I was like a kid in a candy shop when I was able to review some mosaic glass mosaic products from Ed Hoy’s. It was complete with essential tools, choices for the mosaic base, a HUGE variety of glass (which I’m sure concerned the delivery man – shuffling around and all), and even an example lesson plan by Jennifer Kunsch, which helped guide me through my own exploration.
I can only imagine the excitement our art students would feel at the site of all the beautifully colored glass, how we would use it, and all the possible patterns and designs that could be created! Think of all the possibilities, such as mosaics throughout history, symmetry, abstract design, tesselations, AND the Davis Publications Art curriculum even already has lessons with standards about mosaics!
Because orderliness is my way of life, I (of course) sorted the glass into containers based on color. This not only appeased me, but it seems it would be extremely beneficial in our art room settings, not only find colors easier, but a lot safer than digging through a large box of mixed glass for the perfect piece and color.
Creating a glass mosaic in the classroom is an excellent vehicle for revisiting and working through the 5 step creative process in art. It is essential for students to plan, begin to create, revise, add finishing touches, and share and reflect throughout the mosaic process. It communicates our enduring goal for every project we do: the necessity of planning, and reiterates the importance of working through the creation process as the driving force throughout the project. As our students would start to create, each piece would be found or cut to fit together like a puzzle in order to complete the image, but revision and problem solving would be necessary, before finishing touches (like glue and grout) could be added. Then as with any project or creative process, reflection and sharing become essential to growth as an artist and furthering the critical thinking process.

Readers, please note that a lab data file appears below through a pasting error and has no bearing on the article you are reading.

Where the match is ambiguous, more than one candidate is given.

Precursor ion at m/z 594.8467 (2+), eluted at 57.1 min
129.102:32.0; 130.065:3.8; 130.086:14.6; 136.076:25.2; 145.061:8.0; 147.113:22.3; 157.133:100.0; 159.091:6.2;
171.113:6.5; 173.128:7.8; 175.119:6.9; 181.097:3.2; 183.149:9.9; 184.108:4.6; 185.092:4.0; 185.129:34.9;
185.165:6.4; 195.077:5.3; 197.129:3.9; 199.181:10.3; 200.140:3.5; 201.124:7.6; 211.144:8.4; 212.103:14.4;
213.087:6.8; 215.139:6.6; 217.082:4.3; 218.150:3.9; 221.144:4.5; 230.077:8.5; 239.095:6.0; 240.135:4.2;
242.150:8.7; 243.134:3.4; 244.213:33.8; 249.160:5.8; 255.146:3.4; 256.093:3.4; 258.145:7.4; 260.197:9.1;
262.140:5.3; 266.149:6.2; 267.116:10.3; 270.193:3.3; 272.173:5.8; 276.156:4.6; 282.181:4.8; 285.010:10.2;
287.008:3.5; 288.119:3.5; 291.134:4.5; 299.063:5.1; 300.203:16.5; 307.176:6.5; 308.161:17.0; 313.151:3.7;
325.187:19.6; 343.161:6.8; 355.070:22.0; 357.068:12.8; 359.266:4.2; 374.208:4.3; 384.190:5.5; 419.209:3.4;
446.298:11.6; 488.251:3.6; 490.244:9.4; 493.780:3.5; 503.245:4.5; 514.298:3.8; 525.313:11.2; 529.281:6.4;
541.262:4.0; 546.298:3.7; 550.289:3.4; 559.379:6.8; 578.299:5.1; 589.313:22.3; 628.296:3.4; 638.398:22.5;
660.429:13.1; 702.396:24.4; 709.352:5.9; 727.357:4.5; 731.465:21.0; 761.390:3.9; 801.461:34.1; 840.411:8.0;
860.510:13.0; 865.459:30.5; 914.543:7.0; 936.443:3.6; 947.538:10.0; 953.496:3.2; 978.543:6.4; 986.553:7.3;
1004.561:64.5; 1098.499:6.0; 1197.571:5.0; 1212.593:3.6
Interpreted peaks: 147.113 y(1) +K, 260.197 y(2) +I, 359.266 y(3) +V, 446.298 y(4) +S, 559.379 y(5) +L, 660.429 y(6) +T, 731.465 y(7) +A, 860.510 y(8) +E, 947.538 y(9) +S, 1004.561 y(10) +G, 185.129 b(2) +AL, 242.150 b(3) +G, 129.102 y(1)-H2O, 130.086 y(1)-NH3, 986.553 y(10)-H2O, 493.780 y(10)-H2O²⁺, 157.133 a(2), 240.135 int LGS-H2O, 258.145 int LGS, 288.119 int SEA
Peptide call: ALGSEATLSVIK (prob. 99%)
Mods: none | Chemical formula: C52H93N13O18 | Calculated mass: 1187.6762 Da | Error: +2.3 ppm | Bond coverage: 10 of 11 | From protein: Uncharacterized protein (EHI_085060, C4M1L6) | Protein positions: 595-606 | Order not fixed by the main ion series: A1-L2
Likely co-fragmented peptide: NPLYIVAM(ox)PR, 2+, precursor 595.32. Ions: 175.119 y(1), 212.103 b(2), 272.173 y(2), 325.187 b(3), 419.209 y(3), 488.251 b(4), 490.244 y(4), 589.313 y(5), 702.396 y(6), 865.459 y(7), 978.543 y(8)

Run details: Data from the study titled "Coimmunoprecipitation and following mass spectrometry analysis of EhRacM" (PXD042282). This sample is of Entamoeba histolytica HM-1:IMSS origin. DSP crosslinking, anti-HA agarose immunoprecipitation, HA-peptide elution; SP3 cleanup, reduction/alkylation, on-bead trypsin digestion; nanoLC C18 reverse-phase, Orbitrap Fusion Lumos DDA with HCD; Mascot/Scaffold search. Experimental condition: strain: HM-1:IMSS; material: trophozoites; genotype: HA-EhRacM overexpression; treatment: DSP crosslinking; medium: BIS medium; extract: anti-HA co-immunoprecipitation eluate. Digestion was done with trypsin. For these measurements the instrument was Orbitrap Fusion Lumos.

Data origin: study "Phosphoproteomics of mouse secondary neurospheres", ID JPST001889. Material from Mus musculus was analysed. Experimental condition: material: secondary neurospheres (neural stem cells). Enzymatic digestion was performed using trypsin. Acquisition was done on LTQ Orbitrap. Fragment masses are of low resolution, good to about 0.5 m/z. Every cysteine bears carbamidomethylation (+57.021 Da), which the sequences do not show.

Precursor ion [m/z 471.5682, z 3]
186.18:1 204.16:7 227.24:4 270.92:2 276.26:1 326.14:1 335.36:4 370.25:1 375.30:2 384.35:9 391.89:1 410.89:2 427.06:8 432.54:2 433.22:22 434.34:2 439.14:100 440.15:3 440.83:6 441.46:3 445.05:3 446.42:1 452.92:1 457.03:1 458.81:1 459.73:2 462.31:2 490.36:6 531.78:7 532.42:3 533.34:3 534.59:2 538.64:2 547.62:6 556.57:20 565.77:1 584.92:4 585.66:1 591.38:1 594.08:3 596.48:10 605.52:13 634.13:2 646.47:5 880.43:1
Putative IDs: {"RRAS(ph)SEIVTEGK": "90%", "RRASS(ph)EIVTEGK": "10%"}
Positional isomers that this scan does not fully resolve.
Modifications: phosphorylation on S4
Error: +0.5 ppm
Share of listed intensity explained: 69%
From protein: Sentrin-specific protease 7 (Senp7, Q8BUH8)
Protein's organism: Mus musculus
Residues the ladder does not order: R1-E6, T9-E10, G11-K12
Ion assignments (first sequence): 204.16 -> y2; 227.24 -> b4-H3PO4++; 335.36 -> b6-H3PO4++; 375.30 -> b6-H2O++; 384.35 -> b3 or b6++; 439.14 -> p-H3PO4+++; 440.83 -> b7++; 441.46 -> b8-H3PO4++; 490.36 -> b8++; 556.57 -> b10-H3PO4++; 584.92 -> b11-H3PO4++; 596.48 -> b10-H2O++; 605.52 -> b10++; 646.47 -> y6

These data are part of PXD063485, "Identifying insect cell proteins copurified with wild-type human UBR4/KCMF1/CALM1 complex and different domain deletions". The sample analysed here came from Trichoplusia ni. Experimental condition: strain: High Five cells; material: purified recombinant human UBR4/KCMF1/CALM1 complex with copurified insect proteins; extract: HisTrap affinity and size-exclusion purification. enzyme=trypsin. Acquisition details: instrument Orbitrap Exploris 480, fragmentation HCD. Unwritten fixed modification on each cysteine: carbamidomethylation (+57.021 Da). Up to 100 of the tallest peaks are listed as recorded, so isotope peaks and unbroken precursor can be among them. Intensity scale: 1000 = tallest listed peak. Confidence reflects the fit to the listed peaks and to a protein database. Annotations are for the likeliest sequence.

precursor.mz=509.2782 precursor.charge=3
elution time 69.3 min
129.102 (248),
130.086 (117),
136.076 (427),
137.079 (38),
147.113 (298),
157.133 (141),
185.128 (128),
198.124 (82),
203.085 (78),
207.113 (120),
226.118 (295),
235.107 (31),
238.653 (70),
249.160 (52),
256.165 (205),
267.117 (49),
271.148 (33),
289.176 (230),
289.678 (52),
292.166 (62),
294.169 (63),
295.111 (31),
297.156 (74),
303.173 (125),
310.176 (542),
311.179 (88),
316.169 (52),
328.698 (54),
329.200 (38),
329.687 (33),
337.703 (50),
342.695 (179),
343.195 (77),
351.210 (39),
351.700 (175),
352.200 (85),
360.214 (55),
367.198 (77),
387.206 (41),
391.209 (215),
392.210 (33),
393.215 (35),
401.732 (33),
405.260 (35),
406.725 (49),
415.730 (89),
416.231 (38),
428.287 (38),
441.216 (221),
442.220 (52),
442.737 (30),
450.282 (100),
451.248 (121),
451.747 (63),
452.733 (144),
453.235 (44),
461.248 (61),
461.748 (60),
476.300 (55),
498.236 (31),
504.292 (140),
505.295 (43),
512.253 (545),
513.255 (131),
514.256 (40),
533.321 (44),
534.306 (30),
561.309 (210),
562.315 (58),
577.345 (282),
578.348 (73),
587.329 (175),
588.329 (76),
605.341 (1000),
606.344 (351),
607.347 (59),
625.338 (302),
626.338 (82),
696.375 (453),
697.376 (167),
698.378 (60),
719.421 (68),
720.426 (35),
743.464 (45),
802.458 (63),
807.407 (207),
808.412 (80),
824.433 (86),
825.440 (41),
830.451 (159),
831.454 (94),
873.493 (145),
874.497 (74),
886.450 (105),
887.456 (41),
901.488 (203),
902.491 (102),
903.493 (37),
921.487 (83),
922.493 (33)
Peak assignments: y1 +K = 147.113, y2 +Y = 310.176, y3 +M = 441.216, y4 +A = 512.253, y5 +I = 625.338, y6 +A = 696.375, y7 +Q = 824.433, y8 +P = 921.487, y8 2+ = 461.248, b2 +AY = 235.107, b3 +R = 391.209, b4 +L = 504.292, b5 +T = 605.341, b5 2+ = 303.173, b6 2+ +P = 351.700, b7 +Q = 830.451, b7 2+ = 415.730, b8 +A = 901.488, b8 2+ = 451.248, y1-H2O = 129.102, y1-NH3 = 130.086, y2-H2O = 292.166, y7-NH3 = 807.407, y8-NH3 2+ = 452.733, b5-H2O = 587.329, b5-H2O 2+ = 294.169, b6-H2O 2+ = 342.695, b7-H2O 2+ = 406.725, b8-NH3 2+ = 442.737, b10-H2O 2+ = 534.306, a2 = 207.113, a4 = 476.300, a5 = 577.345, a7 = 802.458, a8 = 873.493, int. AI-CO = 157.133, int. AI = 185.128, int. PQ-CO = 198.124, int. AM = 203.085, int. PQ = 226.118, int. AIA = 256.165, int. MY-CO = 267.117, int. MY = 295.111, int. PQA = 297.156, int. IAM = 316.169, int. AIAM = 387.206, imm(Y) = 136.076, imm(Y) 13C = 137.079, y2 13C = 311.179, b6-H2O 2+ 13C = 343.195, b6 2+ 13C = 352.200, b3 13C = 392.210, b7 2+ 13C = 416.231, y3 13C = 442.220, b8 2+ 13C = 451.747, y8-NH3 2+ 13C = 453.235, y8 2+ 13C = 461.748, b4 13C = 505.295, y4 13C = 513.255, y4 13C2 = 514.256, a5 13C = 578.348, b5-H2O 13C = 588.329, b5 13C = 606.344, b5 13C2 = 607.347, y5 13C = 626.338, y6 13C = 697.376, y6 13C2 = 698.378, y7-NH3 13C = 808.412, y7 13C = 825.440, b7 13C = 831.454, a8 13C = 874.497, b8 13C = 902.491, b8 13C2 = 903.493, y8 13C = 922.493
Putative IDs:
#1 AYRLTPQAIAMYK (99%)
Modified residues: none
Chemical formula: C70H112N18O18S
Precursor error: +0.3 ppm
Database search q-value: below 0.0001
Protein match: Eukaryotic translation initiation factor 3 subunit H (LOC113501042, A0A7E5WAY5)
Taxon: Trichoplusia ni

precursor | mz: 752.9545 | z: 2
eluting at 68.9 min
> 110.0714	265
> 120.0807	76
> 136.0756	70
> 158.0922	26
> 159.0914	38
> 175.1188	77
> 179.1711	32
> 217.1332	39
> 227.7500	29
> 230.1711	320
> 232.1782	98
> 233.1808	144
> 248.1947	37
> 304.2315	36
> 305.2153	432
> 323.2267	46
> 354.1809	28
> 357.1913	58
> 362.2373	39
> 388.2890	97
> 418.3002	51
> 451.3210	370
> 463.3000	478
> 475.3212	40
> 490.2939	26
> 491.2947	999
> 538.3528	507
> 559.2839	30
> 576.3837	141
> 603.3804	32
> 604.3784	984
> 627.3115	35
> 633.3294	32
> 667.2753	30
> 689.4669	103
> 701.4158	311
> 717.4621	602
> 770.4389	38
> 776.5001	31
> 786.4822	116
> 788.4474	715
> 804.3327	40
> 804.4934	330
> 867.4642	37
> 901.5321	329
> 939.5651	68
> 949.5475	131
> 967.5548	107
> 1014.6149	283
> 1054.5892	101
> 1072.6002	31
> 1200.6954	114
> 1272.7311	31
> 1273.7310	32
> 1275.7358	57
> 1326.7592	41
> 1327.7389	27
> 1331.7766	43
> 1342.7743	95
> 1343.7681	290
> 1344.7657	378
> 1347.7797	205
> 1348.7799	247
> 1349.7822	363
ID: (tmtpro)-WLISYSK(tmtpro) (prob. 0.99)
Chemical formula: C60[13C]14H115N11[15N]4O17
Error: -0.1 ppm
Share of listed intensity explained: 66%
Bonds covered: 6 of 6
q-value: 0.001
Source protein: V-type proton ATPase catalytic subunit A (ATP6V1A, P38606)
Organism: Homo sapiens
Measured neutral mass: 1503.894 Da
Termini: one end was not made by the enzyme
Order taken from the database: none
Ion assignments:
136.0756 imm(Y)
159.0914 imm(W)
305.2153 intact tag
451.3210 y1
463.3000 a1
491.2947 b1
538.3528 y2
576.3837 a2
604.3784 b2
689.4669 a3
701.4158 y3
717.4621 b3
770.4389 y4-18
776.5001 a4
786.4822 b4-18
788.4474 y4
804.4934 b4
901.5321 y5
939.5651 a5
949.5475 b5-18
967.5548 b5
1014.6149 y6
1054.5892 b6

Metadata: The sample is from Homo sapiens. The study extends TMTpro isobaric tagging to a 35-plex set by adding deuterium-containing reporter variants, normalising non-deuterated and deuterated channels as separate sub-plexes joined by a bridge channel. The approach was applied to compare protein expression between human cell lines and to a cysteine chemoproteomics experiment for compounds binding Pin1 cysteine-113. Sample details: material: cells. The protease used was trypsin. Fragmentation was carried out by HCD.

Below is my mosaic project done in the iMotion app for iPad (It’s not perfect! But it was a stupendous learning process!):
I was provided some helpful hints by Ed Hoys, and in the process of creating the mosaic, have added my own when considering a mosaic or glass project in my art room. I do encourage you to explore the mosaic creation process yourself (not only is it FUN, but it also helps to be considering your students and unique tips you may need to communicate), OR find a tutorial class on glass cutting and handling basics. I know Glazed Expressions in Des Moines offers a glass studio, in addition to pottery painting and canvas sessions – seeking out a similar business in your area would help break the ice (or glass!) ha!
Some Notes on Safety
Safety does concern me as an elementary art teacher, and I feel I would have to choose my upper elementary classes cautiously (5th or 6th), based on their own sense of caution, safety, and responsibility. But I know my kids would rise to the responsibility, in order to create with such novelty materials. Just think of how this involved process would impact them in a positive way that challenges, requires them to flow through the 5 step creative process, and grow as artists both mentally and physically through manipulation of tools and materials many may not have used before. In my mind, that’s what the arts are all about.
Some other quick safety tips –
You can roll the pieces of glass in a coffee can or tumbler to dull the edges for easier pick up. To prevent the glass pieces from getting everywhere during the process, you can have students hold the glass nipper down or break the glass inside a towel or container. Safety glasses are a must!
Have you worked with glass or mosaics in your classroom? What Age Group and Project?
What have you found to be the most safe and efficient practices for using glass in the art room?
Magazine articles and podcasts are opinions of professional education contributors and do not necessarily represent the position of the Art of Education University (AOEU) or its academic offerings. Contributors use terms in the way they are most often talked about in the scope of their educational experiences.